There are a number of models for the universe over the years. The Big Bang as you show it in the figure has become the "standard model" for the creation of the observed universe as we know it because it fits observations, i.e. data, using known theories and behaviors from elementary particle theories. This model has been evolving as data are added in our ...


3

The debate over evidence for the many worlds interpretation is largely misconceived. Suppose that you take quantum mechanical equations of motion seriously and apply them to all physical systems, including macroscopic systems like detectors. When you do this, you find that it implies the existence of multiple versions of all those systems. Those multiple ...


26

While this work certainly investigates an interesting point, I think simply replacing geodesics in GR with similarly looking quantum trajectories does not solve the issues here. Finding the Friedmann equations while assuming large-scale homogeneity and isotropy is no surprise to me. There are a number of people working on so-called Big-Bounce Cosmologies. ...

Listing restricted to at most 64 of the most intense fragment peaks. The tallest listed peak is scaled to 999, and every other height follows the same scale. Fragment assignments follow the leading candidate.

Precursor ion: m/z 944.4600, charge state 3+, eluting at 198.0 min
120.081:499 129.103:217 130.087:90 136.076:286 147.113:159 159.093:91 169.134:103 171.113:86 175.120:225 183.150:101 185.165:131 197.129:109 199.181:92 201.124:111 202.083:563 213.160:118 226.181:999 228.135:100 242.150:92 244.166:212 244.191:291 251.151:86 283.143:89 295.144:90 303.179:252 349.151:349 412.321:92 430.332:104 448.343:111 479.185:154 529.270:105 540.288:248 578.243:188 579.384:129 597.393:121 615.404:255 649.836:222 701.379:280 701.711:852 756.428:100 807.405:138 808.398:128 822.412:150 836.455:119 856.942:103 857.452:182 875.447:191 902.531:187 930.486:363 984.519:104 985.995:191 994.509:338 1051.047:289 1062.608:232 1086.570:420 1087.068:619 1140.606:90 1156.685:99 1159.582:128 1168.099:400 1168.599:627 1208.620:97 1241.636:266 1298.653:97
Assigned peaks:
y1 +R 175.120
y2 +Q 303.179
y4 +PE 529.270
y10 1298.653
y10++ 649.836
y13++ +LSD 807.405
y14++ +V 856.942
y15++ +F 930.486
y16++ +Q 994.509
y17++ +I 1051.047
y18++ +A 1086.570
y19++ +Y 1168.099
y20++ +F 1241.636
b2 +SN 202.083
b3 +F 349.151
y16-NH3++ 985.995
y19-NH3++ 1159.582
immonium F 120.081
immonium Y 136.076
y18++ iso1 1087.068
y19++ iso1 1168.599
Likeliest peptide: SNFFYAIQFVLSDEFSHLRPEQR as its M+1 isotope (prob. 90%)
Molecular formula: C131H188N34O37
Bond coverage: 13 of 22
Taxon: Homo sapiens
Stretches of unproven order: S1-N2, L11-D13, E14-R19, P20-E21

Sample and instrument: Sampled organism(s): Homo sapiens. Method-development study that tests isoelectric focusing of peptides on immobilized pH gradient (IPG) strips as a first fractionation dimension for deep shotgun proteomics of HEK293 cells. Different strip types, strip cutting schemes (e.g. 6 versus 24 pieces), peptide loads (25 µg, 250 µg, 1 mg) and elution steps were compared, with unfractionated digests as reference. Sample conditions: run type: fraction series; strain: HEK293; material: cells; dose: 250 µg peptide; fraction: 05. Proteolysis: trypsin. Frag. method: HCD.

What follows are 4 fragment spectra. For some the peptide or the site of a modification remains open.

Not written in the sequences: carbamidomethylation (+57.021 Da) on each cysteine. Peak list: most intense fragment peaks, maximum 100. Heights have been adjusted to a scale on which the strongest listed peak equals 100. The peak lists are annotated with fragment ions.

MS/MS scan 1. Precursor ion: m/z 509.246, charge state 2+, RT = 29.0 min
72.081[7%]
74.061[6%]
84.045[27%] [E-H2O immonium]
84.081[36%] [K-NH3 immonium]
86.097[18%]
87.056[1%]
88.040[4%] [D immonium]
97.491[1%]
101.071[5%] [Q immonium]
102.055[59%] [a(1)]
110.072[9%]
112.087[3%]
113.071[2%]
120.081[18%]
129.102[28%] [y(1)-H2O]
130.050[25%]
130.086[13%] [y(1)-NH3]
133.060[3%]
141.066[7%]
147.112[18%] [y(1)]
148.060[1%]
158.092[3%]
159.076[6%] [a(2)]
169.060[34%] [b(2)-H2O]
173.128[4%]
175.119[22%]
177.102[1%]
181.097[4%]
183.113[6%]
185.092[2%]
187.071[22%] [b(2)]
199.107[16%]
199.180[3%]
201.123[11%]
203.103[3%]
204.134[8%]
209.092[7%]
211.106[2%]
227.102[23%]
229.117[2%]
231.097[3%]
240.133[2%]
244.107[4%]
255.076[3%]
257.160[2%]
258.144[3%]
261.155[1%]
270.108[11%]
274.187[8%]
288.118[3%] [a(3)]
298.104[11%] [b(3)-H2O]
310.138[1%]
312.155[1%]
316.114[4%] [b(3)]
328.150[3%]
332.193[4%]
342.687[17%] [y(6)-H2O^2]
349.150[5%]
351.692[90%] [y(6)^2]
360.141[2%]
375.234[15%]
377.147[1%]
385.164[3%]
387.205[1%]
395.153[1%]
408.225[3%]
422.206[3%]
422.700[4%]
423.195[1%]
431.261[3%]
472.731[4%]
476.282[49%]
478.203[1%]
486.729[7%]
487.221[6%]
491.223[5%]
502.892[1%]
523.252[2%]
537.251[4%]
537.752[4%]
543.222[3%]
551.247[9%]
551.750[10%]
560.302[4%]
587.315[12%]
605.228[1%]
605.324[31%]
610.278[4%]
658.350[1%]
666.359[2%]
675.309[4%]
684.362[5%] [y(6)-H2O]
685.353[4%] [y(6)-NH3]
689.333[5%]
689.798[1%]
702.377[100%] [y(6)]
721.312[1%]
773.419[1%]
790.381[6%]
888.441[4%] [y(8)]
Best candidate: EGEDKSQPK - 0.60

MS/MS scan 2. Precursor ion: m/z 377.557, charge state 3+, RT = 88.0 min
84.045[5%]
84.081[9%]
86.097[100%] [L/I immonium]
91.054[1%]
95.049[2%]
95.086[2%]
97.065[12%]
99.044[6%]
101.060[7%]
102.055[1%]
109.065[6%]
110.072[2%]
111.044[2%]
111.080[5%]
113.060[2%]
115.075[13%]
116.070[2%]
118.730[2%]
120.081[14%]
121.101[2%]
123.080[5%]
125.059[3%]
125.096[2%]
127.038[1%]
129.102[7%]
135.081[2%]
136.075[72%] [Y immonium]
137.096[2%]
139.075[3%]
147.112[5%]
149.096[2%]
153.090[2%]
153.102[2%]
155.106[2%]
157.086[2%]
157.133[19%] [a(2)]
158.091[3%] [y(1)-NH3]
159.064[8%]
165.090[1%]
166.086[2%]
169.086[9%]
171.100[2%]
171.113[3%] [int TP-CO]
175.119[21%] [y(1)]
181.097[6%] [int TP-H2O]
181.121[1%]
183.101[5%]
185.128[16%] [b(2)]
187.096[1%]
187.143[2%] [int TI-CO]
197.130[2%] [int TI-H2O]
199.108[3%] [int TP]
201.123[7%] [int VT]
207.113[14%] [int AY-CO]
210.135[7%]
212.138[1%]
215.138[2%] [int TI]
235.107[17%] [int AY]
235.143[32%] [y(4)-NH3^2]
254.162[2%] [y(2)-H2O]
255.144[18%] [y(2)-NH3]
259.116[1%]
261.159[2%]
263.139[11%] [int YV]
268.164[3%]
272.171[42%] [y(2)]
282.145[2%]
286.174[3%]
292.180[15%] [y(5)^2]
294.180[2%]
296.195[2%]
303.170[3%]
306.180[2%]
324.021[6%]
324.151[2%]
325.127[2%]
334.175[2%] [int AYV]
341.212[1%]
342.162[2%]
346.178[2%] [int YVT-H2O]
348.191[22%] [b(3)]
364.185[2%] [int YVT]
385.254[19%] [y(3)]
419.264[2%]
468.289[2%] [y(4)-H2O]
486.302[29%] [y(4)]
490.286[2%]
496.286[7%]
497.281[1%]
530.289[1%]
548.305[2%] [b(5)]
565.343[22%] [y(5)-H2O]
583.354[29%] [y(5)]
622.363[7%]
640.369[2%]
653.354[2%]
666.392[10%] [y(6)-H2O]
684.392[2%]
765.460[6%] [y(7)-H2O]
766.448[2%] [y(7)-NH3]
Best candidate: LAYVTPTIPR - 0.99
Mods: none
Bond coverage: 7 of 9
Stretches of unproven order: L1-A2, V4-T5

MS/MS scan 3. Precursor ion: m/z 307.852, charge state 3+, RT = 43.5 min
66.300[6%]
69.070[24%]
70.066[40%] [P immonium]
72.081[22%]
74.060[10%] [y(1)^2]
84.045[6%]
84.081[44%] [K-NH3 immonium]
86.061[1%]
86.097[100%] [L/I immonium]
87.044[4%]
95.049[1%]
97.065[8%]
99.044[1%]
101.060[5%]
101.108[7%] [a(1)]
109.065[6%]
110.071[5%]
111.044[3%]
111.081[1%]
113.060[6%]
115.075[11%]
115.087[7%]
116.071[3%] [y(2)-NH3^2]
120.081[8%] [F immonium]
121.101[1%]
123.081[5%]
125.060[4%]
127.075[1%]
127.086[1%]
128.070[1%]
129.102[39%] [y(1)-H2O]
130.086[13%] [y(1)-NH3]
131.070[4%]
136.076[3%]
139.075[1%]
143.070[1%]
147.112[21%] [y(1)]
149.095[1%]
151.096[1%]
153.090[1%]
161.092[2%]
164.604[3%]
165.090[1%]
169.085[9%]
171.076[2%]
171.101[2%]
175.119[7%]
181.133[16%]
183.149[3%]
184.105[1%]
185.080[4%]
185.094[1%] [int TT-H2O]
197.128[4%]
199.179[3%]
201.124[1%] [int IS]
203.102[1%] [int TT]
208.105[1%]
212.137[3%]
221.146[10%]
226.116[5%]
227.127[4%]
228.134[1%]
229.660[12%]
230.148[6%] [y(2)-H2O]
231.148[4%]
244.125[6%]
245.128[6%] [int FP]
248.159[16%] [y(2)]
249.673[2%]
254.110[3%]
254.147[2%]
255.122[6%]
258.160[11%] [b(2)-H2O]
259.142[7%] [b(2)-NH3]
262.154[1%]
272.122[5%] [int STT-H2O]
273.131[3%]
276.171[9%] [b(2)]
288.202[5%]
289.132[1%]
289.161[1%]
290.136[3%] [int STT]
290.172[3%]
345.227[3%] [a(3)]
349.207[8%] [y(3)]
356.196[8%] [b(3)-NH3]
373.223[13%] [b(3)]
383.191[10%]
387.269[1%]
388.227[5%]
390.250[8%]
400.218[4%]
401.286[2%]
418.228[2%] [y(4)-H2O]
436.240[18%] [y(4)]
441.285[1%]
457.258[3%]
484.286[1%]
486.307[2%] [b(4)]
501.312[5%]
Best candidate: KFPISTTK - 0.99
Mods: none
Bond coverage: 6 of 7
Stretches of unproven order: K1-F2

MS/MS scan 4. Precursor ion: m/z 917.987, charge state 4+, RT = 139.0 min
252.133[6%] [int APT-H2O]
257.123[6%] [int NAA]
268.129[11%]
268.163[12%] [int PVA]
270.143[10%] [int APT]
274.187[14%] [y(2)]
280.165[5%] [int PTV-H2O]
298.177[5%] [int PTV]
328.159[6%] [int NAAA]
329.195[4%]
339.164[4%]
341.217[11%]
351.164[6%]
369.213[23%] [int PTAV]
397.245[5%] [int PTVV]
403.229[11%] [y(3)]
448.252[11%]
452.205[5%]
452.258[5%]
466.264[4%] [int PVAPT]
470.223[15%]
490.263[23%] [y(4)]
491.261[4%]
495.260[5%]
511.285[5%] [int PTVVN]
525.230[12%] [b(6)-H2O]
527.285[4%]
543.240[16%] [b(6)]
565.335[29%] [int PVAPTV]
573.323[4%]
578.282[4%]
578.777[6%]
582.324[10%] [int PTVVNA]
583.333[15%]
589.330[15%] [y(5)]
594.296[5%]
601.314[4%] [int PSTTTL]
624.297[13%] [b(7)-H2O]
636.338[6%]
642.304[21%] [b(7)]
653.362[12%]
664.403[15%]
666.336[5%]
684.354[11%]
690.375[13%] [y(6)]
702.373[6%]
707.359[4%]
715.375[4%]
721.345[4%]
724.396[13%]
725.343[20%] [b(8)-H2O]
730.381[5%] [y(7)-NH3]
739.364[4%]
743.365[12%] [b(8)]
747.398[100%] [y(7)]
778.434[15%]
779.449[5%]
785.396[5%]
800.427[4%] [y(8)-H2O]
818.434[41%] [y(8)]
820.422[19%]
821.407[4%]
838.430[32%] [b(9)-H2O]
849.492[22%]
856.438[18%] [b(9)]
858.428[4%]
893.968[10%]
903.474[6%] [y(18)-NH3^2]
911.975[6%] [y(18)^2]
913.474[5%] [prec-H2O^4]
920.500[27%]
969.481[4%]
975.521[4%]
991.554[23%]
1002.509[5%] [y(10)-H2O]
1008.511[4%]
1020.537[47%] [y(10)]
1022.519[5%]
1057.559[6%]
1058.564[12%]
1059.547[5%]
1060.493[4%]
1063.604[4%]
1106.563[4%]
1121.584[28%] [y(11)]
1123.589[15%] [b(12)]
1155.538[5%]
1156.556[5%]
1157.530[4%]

6

The question is whether quantum computing necessarily implies that the many worlds interpretation of quantum mechanics is correct. This issue is dealt with in the question How much is quantum computation changing the interpretation of quantum theory, and, if at all, how?, though I suspect the discussion there is too deep for non-physicists. The simple ...


2

The view that wave function is only a mathematical object rather than a real object is, unfortunately, only a (probably) majority view but it is not agreed upon universally. This is in part because not all people agree that mathematical object is not a real object. There are people who prefer to think mathematical objects can be real objects. This is partly ...


0

I post this answer to check my understanding. Imagine a wavefunction in 1 dimensions with a known energy and momentum it's wavefunction will be: $$\Psi(x, t) = e^{i(kx-\omega t)} = e^{i(px-E t)/\hbar}$$ With some calculus and algebra you can derive the momentum operator and get this: $$-i\hbar \partial_x \Psi = p \Psi$$ There $-i\hbar \partial_x$ is ...


2

This is not a "real" answer to your question but rather points you should consider while making a mental picture of the wavefunction. "as every respectable physics professor I've ever encountered has treated the wavefunction as an indisputably non-real mathematical tool" Quantum Mechanics, as taught in undergrad and early graduate courses, deals ...